Two Canadian tessellation artists. There aren’t that many of us. One in Ontario, the other in BC. No, we have never met, other than through social media and texting. Through these platforms we have learned about many other tessellation artists around the globe. I think Escher would have been impressed with all these artists, influenced by his work. Even corresponding, learning and collaborating with them. He would not have been alone “beyond the garden gate”*.
On the forefront this year for sure, #IWD2023, March 8th. Two fronts actually. Two shows in Victoria (Canada) and my dueling inspiration, a game of tag with Jason Panda on Instagram. The first instance, a show at the Victoria Arts Council, I wrote about in a previous post. A juried show with the IWD premise celebrated for the whole of March, workshops, talks, conversations, panel discussions and of course, the artwork. And a showing of four tessellations at the Eckankar Centre, two blocks away.
Jason Panda? We became aware of our common passion for tessellations, a few years back, on social media. He is an excellent tessellation artist and a Canadian too. Ya.
Showing five tessellation prints starting in early March, 2023, on Vancouver Island.
A juried show at the Victoria Arts Council, in celebration of International Women’s Day 2023, “Levelling up, Breaking Down” will run from 4 –31 March in the VAC main gallery, 1800 Store Street, in Victoria, Canada. Gallery Hours are: Tuesday – Saturday from noon to 5pm. I will be showing a tessellation entitled “Push Back”, reproduced below.
In the previous five classes we learned the first three symmetry methods used in creating nested shape tessellations and patterns. Mirror, rotation and translation. This class introduces and explains in depth, the fourth symmetry operation, the glide reflection. It was one of M.C. Escher’s favourites, having accomplished 25 drawings using this symmetry method.
If you want a month’s free access to these classes…
A few of the Louis Cubes I’ve put together over the past 10 years. It seems to be a recurring theme. A design I like to fall back on, when getting back into the tessellation groove. I seem to go Zen at this point.
Quite a revamp of the KaleidoPaint app. Here you will find side by side comparisons, for a quick review of the new features. Menus have changed, as well as their location. And we finally have folders! And. And.
A beautiful Raven tessellation, created decades before M.C. Escher’s time. Copying the masters has always been a superb way of learning anything, in any field. Since I started drawing tessellations, I’ve copied 10 of M.C. Escher’s tessellations, this is my first attempt at reinterpreting a Koloman Moser.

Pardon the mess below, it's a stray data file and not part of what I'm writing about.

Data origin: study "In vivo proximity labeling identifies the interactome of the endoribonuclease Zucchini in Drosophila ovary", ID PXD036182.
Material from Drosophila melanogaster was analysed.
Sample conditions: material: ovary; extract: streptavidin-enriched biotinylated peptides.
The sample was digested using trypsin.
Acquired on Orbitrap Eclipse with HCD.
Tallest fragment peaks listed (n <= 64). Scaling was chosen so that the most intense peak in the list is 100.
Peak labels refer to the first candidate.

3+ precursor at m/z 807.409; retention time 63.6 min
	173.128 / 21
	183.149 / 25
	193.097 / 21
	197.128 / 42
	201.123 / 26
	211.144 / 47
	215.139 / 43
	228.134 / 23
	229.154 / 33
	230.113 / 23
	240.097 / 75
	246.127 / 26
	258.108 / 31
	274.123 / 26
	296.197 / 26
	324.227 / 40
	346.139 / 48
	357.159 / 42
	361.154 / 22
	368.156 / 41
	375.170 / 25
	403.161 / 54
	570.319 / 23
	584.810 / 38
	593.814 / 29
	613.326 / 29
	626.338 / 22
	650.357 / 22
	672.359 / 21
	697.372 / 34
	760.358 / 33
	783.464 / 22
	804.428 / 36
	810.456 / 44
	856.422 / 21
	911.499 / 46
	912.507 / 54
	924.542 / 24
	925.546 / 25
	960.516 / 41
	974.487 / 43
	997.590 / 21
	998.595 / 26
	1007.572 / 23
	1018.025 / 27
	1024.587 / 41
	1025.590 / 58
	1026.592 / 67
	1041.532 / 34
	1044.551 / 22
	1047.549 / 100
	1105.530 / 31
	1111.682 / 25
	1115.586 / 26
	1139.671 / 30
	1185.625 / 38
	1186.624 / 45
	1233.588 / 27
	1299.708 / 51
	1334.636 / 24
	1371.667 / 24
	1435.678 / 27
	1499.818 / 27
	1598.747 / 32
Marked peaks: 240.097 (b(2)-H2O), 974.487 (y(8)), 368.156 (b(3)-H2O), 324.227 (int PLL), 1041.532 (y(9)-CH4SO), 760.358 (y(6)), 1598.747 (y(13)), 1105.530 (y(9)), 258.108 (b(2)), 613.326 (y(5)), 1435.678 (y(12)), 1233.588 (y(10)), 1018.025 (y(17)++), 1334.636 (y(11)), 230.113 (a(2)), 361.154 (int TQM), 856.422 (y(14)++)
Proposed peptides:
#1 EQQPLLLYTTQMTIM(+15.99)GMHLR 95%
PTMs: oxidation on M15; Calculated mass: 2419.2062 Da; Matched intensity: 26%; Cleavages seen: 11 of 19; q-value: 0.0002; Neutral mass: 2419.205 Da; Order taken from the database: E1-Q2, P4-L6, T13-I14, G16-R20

This new class shows you easy ways to create quick patterns as well as new ways to vary your pattern layouts. TWENTY patterns in THIRTY minutes. We will use the four previous class symmetries to create these patterns showcasing the simplicity of the line.
All you need for this class is a good dose of imagination, an iPad, and a stylus. No need for advanced drawing skills. No math skills. No geometry jargon. No programming. Not even scissors and carboard.
From initial first lines to final print, with a funny twist at the end. A video, a short one, showing you the first two lines required to draw a most simple nested shape tessellation. It’s easy to draw tessellations if you have an iPad, the free KaleidoPaint App from the iTunes store and the magic sentence to get you started, one simple trick for each symmetry method.
The topic for this class is the most simple, most basic method of creating tessellations and patterns. It’s the method most taught in grade school or high school, and usually involved scissors and cardboard. But none of these antique tools here, (not that there’s anything wrong with that!). We will be using an iPad and stylus.
This time, we will zero-in on symmetry group P3, the Three Cozy Buddies is how I like to call these character arrangements. Humans, animals, birds and fish, or geometric designs, the topics are endless. If you know the artist M.C. Escher, then you’ve seen his wonderful tessellations.
All you need for this class is a good dose of imagination, an iPad, and a stylus. No need for advanced drawing skills. No math skills. No geometry jargon. No programming.